Moving On: The Expansion of the Family Network After Parents Separate

2004-FCY-9E

Phase 3 of a three-part project commissioned by the Department of Justice Canada

The Impact of Parents' Family Transitions on Children's Family Environment and Economic Well-Being: A Longitudinal Assessment

Prepared by:
Heather Juby, Céline Le Bourdais and Nicole Marcil-Gratton
Centre interuniversitaire d'études démographiques
Institut national de la recherche scientifique / Université de Montréal

Presented to:
Family, Children and Youth Section
Department of Justice Canada

The research and analysis are based on data from Statistics Canada. The opinions expressed do not necessarily represent the views of Statistics Canada or of the Department of Justice Canada.

This report may be reproduced, in part or in whole, and by any means, without charge or further permission from the Department of Justice Canada, provided that due diligence is exercised in ensuring the accuracy of the materials reproduced; that the Department of Justice Canada is identified as the source department; and that the reproduction is not represented as an official version of the original report.

© Her Majesty the Queen in Right of Canada,
 represented by the Minister of Justice and Attorney General of Canada,
 2005

TABLE OF CONTENTS

LIST OF TABLES

Table 1.1
Impact of different variables on the likelihood that separated mothers and fathers will enter a new union, Canada, NLSCY, Cycles 1 to 3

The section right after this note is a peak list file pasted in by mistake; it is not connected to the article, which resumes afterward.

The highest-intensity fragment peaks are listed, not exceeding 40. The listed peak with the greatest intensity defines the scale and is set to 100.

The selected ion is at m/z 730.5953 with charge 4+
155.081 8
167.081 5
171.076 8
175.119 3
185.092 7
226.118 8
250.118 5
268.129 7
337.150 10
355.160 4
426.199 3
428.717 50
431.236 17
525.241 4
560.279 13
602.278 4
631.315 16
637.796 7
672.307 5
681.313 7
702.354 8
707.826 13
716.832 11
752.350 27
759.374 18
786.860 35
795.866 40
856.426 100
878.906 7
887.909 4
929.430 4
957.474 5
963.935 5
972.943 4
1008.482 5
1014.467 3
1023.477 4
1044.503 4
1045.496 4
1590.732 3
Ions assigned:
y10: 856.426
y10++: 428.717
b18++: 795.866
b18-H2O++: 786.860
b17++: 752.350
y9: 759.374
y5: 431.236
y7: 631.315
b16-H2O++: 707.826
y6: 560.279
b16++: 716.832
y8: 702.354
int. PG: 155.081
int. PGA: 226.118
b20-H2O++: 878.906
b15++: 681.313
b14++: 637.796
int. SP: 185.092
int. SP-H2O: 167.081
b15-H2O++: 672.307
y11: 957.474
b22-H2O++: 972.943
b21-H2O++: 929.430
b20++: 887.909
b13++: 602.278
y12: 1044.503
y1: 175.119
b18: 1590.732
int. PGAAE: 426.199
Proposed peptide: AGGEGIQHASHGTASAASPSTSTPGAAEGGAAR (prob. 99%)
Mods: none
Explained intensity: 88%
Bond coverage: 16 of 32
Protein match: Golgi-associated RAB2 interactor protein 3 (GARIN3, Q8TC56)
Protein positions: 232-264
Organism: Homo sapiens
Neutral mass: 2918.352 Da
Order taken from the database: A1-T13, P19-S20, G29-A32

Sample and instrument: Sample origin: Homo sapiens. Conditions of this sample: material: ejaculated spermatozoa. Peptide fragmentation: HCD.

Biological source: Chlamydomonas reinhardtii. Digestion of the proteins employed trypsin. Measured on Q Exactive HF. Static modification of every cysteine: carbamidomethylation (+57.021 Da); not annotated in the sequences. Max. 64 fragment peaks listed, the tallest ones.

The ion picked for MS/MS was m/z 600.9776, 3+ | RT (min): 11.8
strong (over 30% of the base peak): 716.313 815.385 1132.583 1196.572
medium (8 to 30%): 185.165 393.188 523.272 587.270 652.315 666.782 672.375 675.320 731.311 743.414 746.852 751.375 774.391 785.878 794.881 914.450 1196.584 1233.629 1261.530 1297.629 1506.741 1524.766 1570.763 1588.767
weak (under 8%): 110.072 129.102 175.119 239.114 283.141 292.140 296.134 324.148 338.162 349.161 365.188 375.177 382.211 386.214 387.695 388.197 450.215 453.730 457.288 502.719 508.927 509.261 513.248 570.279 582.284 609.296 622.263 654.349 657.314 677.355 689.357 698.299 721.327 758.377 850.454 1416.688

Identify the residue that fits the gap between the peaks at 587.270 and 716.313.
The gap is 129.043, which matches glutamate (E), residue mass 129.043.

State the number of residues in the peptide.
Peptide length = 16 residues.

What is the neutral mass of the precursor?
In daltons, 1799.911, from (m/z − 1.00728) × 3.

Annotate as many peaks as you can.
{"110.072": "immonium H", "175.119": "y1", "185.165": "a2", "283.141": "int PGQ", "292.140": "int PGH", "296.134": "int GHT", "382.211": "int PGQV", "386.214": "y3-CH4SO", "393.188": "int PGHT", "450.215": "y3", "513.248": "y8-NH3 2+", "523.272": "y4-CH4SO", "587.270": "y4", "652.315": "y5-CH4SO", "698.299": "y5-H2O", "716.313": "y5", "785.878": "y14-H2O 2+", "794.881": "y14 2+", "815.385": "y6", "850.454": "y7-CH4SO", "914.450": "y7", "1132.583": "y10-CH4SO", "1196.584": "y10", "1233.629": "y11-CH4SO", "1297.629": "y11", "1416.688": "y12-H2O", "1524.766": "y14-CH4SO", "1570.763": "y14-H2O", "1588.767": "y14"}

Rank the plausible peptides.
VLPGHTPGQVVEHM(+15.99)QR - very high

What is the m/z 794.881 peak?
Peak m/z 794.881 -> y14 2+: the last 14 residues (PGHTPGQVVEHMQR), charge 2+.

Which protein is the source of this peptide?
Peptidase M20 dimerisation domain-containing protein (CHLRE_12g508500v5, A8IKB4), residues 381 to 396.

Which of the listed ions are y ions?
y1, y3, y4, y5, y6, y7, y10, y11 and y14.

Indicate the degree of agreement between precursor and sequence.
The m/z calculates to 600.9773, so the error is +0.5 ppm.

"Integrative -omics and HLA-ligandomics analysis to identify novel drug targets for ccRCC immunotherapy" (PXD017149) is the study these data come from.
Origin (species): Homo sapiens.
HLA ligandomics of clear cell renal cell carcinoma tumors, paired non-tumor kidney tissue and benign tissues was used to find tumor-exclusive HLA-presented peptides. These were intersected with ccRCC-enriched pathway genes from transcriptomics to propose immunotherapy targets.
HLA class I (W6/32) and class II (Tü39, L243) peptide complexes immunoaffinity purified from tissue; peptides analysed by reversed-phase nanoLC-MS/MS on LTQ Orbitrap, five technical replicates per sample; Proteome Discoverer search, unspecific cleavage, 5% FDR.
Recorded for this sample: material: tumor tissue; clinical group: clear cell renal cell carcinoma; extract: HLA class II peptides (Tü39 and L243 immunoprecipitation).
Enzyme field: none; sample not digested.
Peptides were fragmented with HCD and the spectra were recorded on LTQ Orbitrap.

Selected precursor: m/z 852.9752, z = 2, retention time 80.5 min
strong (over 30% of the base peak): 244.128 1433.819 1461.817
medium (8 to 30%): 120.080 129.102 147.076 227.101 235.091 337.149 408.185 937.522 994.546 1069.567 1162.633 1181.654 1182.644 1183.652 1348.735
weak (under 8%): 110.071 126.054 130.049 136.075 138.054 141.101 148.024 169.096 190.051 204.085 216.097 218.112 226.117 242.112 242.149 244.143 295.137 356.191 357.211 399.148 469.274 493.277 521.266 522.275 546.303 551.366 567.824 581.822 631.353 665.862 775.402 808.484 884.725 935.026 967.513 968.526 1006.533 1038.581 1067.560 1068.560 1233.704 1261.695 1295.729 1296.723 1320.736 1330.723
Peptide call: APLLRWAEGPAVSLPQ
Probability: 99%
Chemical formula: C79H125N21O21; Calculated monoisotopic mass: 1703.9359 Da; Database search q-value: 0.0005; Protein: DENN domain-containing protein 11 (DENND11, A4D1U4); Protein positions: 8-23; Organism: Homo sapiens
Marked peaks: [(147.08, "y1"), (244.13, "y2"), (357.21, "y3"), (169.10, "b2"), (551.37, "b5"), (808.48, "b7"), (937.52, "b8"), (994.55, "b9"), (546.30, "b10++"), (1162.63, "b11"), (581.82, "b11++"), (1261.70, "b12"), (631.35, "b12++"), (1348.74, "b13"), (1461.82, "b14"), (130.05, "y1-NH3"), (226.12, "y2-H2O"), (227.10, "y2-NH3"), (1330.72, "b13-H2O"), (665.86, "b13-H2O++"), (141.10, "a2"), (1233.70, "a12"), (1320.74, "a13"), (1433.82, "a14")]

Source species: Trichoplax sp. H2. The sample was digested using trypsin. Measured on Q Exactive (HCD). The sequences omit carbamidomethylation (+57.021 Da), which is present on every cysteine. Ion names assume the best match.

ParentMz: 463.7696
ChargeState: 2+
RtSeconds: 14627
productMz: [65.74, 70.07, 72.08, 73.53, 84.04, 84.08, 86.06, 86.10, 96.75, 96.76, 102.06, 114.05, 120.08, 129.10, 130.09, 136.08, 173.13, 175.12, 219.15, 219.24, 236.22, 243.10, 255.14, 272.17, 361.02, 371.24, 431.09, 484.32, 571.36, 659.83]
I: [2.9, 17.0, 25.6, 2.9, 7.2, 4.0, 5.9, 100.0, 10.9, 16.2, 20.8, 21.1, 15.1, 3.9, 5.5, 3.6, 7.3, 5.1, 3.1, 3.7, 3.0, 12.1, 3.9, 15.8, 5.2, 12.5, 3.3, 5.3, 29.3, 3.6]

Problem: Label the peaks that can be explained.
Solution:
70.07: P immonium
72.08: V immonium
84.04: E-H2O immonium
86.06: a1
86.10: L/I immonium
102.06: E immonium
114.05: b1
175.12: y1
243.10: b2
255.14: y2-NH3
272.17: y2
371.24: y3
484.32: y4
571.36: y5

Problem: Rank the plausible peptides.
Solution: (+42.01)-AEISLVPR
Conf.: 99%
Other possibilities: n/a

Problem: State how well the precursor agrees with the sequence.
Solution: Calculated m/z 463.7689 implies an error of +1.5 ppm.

Table 1.2
Distribution of children aged 6–13 years in 1996–97, according to family transitions experienced since birth and their parents' conjugal status, NLSCY
Table 1.3a
Percentage of children (aged 6–13 years in 1996–97) who have experienced different types of family transition, according to the type of union at birth, NLSCY
Table 1.3b
Percentage of children aged 6–13 years in 1996–97, born to a single mother, who had experienced different types of family transition by 1996–97, NLSCY
Table 2.1
Impact of different variables on the likelihood that children aged 10–15 years will feel able to confide in their father, Canada, NLSCY, Cycle 3, 1998–99
Table 2.2
Impact of different variables on the likelihood that children aged 10–15 years will feel able to confide in their father or their mother, Canada, NLSCY, Cycle 3, 1998–99
Table 2.3
Impact of different variables on the likelihood that children aged 10–15 years whose parents have separated feel able to confide in their father, Canada, NLSCY, Cycle 3, 1998–99
Table 2.4
Distribution of children aged 10–15 years, according to the mother and father figures identified as those with whom they spend the most time, Canada, NLSCY, Cycle 3, 1998–99
Table 2.5
Distribution of children aged 10–15 years, according to their family environment and the father figure they have identified, Canada, NLSCY, Cycle 3, 1998–99
Table 2.6
Indicators of the perception children aged 10–15 years have of their relationship with the father figure, according to the family environment, Canada, NLSCY, Cycle 3, 1998–99
Table 2.7
Children's perception of the closeness of the relationship with their father and mother figures, by sex and age group, Canada, NLSCY, Cycle 3, 1998–99
Table 2.8
Impact of different factors on the likelihood that children will not feel very close to their father figure, Canada, NLSCY, Cycle 3, 1998–99

LIST OF FIGURES

Figure 1.1
Distribution of children aged 0–13 years in 1996–97, whose parents were living apart, according to whether new parental unions introduced extra parent figures into their family environment, NLSCY, Cycles 1 and 2
Figure 1.2a
Cumulated probability that children's separated mothers and fathers will enter a new conjugal union, according to the time elapsed since separation, NLSCY, Cycles 1 and 2
Figure 1.2b
Cumulated probability that one or both separated parents will enter a new conjugal union, according to the time elapsed since separation, NLSCY, Cycles 1 and 2
Figure 1.3a